The Human Condition

November 25, 2014
Hannah Arendt

Hannah Arendt was a political philosopher with the important distinction of being reviled as an evil Marxist by right-wing figures and despised as a bourgeois counterrevolutionary by left-wing figures. This, to me, makes her interesting. My copy of The Human Condition (originally published in 1958) is yet another of the books inherited from my late stepfather (the Doug Wilson collection?). The man left behind an enormous stack of books; I only have a small fraction of them — most of them including his margin notes (some of which indicate that he used to be a bit more radical than the mild-mannered fisheries sociologist I knew).

The central point of The Human Condition is the view that human condition (as opposed to human nature) is best understood as something that exists between human beings (and, as it were, between human beings and their environment) rather than something that exists inside human beings. Arendt distinguishes two general modes of living, the active vita activa (situated in the actual interactions between human beings and their environments) and the contemplative vita contemplativa (the more monastic ideal, centering on thought rather than activity).

Arendt more or less calls bullshit on the entire premise of the vita contemplativa; the idea that philosophers search for grand meanings outside and beyond human activity is, to her, equivalent to saying that they're engaged in things that don't matter. From that perspective, she identifies three broad classes of human activity (labor, work and action) and two realms of human relation (public and private), and goes on to use this theoretical framework to contrast modernity with antiquity — positioning the ideals of various thinkers within both epochs according to that schema, and going on to criticise them. She positions herself somewhere between a classical Greek view of human society and a Marxian critique of labour.

To briefly describe the classification scheme: Labour is the activities concerned with supporting human biology: Production of food and shelter, procurement of drinking water, reproduction. It is necessarily characterized of endless repetition, and its products are consumed in the sense that they leave no lasting traces. In contrast, work is the activity of tool-building, artifice and construction; it has a clearly defined end product that will outlast the process of creating it (tellingly, in the English language, works describe products, whereas labours describe processes). Finally, action is the activity of exerting influence upon the grand tangled web of human society, whether using political speeches or warfare, and is by definition unpredictable and irreversable (given that it deals with a complex web of interrelations).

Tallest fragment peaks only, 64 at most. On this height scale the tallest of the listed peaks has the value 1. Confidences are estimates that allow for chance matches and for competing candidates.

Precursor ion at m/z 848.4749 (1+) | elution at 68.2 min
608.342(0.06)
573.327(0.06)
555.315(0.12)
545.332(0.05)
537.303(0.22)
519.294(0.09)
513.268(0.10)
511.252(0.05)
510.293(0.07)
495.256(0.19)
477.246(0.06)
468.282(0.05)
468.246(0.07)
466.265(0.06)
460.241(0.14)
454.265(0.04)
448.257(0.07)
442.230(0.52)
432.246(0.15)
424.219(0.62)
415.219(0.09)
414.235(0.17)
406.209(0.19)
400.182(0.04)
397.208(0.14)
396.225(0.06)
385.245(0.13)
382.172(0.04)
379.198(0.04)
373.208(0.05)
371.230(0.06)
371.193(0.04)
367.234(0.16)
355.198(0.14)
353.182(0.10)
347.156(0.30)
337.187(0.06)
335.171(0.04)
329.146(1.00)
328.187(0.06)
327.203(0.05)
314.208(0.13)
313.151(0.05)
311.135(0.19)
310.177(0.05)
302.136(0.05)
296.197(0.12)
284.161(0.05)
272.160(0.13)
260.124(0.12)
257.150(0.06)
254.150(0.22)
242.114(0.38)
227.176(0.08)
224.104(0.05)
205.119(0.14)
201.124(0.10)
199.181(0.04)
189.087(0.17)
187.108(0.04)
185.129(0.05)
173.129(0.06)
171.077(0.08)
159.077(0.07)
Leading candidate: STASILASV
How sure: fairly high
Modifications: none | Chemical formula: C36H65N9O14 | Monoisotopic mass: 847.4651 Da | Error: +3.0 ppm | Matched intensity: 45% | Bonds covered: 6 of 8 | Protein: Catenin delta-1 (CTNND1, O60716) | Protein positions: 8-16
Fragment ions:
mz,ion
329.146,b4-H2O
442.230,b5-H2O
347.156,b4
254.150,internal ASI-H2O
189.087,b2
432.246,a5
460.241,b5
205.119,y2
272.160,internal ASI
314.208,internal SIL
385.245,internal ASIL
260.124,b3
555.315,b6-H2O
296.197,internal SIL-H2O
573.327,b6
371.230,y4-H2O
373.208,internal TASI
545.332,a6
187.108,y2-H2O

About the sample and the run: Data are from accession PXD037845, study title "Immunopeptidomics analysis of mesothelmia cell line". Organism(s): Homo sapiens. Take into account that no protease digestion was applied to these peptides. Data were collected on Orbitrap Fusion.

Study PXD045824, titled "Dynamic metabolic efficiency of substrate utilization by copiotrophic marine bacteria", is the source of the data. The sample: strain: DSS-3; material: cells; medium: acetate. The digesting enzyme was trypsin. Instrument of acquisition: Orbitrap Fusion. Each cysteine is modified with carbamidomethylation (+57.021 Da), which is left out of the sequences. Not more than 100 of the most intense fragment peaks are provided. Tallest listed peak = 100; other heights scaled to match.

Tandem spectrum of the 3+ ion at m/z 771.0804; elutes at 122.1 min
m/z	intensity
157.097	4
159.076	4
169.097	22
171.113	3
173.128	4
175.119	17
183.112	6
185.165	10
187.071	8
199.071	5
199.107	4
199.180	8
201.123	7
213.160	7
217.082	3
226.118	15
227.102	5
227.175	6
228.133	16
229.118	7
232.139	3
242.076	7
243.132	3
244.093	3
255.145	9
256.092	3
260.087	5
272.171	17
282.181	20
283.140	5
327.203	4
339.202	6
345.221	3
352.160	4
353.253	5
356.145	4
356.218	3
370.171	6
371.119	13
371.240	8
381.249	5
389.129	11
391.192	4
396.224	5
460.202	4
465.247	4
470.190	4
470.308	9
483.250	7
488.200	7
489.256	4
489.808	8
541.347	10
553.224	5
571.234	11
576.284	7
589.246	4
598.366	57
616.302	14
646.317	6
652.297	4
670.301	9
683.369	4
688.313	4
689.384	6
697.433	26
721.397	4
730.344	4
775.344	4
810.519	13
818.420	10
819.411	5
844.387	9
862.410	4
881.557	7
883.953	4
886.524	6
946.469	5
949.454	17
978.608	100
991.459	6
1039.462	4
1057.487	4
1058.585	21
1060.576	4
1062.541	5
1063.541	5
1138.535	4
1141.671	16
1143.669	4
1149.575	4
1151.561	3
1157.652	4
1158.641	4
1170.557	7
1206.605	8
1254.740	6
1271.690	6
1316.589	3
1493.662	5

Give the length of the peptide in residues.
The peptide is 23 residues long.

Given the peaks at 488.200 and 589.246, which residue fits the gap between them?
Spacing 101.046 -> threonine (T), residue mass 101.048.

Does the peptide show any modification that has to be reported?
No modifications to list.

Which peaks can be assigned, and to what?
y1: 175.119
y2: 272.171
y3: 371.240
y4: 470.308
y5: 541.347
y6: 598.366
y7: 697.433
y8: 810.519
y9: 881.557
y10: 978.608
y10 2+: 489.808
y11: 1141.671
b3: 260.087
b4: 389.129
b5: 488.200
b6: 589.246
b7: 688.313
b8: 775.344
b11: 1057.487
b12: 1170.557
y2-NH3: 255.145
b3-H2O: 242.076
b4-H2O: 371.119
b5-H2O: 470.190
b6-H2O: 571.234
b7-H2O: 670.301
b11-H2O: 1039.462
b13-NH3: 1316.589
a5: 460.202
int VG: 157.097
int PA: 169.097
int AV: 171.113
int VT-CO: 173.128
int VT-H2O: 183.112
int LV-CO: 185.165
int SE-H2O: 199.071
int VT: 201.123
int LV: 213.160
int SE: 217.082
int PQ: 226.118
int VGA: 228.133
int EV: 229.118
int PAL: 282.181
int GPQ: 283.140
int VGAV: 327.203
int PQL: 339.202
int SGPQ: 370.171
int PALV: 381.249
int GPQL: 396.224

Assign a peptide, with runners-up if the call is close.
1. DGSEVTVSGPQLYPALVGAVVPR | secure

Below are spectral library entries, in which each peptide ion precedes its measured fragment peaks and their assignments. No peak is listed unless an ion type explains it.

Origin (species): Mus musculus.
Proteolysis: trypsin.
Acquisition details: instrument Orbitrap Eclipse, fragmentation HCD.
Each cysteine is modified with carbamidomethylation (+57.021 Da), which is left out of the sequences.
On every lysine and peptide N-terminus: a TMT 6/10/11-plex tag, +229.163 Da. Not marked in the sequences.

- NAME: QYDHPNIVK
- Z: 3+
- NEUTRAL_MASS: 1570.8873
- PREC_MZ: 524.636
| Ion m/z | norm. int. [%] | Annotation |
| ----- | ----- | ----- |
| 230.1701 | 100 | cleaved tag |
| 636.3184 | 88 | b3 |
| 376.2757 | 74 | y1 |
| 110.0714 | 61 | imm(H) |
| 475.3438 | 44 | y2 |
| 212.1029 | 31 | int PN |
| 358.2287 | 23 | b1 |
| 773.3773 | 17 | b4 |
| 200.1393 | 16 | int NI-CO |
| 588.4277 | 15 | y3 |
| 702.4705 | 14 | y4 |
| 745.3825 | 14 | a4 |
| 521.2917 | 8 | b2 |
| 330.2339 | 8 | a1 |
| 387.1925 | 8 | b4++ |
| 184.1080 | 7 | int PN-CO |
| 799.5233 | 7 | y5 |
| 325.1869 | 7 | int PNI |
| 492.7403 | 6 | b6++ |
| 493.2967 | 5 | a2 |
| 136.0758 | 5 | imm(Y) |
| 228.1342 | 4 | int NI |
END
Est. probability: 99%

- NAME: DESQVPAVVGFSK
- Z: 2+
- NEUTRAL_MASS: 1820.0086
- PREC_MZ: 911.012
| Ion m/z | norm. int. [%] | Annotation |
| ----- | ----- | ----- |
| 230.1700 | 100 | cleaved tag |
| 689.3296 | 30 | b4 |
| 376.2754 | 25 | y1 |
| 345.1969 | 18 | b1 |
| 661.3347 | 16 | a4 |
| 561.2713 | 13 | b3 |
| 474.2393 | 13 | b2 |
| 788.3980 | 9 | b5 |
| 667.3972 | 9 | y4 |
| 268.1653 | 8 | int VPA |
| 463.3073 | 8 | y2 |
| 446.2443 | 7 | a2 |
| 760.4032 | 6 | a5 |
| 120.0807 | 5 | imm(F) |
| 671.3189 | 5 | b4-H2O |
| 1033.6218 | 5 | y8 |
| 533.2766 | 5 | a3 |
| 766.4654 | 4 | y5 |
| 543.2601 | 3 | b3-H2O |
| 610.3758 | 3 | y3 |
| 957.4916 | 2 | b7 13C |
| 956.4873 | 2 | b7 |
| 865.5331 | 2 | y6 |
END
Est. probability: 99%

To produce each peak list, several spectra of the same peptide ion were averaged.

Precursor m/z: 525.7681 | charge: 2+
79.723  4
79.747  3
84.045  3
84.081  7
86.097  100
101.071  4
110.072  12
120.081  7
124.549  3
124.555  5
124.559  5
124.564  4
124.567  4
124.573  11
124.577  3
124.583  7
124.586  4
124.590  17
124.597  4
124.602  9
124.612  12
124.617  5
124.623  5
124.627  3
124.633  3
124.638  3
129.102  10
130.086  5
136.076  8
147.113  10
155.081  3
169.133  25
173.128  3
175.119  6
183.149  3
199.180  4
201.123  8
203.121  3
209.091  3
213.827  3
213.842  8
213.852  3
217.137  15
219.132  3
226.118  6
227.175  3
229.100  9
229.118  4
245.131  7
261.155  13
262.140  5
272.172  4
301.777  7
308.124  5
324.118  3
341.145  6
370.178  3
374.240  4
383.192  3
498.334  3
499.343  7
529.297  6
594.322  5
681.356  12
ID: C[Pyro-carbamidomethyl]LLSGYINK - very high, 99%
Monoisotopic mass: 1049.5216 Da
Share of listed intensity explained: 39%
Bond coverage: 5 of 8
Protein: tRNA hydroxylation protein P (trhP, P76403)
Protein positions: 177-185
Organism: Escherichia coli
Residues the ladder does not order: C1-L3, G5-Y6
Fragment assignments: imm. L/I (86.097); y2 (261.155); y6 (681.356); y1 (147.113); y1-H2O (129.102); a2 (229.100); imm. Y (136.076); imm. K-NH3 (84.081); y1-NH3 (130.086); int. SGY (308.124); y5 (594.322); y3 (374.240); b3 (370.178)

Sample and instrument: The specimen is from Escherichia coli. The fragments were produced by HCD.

The sphere of private life is essentially "what goes on in the household", whereas public life is concerned with the affairs of all citizens within the political context.

In ancient Greece, labour was performed by slaves, women and children, whereas work was carried out by skilled free artisans, and action by free citizens taking part in the life of the polis. Slaves were considered pitiable or detestable not because of their lives of hard work (indeed, some slaves worked as teachers or scribes), but because they were excluded from public political life. The Greeks considered private life shameful and uninteresting, because it was characterized by necessity — the realm of labour, and thus the province of slaves. It was also tyrannical, ruled over by a single pater familias, and therefore a realm considered unworthy of political citizens.

The modern world, in contrast, has essentially turned us all into machine-assisted slaves — an entire world of animal laborans, the labouring animal. The basic model of endless, repetitive production of goods to be consumed has completely dominated the modern human state of affairs, to the extent that even science is viewed as a good to be produced and consumed. The political realm of public affairs has, simultaneously, been supplanted by what is essentially a giant household of millions, governed not through deliberative, participatory political action, but by a quasi-tyrannical rule of bureaucracies, themselves locked in an endless cycle of repetitive production and consumption of rules and regulations. And this world has access to nuclear weapons and space travel.

It seems to me that the state of alienation, instrumentalization and dehumanization Arendt is describing is in fact very similar to what Marcuse was describing in One-dimensional Man — although she manages to do so without couching it in bullshit. She reads more like some kind of latter-day Enlightenment thinker than a postmodern philosopher.

Overall, a thought-provoking and well-written read. I don't agree with Arendt on everything, but I'd definitely recommend it.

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